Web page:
Before He came in the flesh Jesus was identified as God "the Word." While in he flesh He was also known as God "the Word." He was exactly the same person of "the Logos" during the flesh that He was before the flesh. Other "plain" passages agree with this comparison. Colossians 2:9 says, "For in Him (the person of "Christ" th) dwells all the fullness of the Godhead bodily." 1 Timothy 3:16 tells us that it was the person of "God" who was "manifest in the flesh." During His days in the flesh, Jesus was given the additional name "Immanuel, which being translated is God with us" (Matt. 1:23). He is "God our Savior," and "God blessed forever" (Tit. 2:13; Rom. 9:5). He so perfectly and completely shared the attributes of the Father that He is identified as the "exact representation" of the Father's "image" (Heb. 1:3). While in the flesh, Jesus possessed every divine attribute. We know this because He was called "God." God cannot exist apart from His attributes. To see Jesus was to see the Father (Jn. 14:9; 12:45). While in the flesh Jesus was so completely God that His actions were a constant "declaration" and exegesis of the Father (John 1:18).
Ronny, I hope that I have stated my convictions clearly enough. I believe every one of the above passages when they say Jesus continued to be just as divine in the flesh as He was prior to the flesh. Ronny wrote:
"Brother Haile, tell us plainly. Do you believe that Jesus did not have a human spirit? Don't you believe that all that was involved in the incarnation was that the Word, who was with God in the beginning, entered a body of flesh? Don't you believe that was no change in the spirit of Jesus when He entered that body of flesh? Tell us plainly, brother Haile."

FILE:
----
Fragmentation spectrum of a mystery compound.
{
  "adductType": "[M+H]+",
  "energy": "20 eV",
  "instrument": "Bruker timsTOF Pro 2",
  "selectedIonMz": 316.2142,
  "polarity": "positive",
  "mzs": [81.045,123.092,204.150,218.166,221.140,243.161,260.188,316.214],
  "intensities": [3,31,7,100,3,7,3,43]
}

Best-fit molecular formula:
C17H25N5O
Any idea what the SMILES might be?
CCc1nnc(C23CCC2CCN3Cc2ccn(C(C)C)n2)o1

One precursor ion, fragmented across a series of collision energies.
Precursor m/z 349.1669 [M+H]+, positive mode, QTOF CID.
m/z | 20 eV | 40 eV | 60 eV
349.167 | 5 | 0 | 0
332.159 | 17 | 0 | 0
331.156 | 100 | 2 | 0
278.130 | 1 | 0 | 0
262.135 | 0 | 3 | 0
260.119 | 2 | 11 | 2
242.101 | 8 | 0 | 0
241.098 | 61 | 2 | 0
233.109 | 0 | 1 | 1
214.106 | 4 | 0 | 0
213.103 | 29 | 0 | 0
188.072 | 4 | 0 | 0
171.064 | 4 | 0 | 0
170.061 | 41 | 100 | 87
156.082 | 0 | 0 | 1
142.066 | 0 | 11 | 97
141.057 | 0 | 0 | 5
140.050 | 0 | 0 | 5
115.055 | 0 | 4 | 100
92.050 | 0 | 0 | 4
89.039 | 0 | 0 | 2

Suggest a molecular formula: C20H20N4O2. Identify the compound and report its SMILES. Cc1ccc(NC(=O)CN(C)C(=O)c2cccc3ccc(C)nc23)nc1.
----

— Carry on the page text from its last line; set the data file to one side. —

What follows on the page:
With the exception of asking one bad question, Ronny has fairly represented my understanding of Bible teaching regarding the Lord's holy incarnation.
But just to make certain that you do understand, I will tell you again, as plainly as I possibly can - the Bible tells us that Christ's intrinsic being did not change as a result of His coming in the flesh. Ronny Milliner believes that it did.
God said through Malachi, "I, the Lord, do not change..." (Mal. 3:6). The intransitive verb makes "the Lord" the object being considered. The object is not the Lord's will or His works, but the Lord HIMSELF. In Hebrews 1:10-12 the writer quotes Psalm 102:25-27, saying: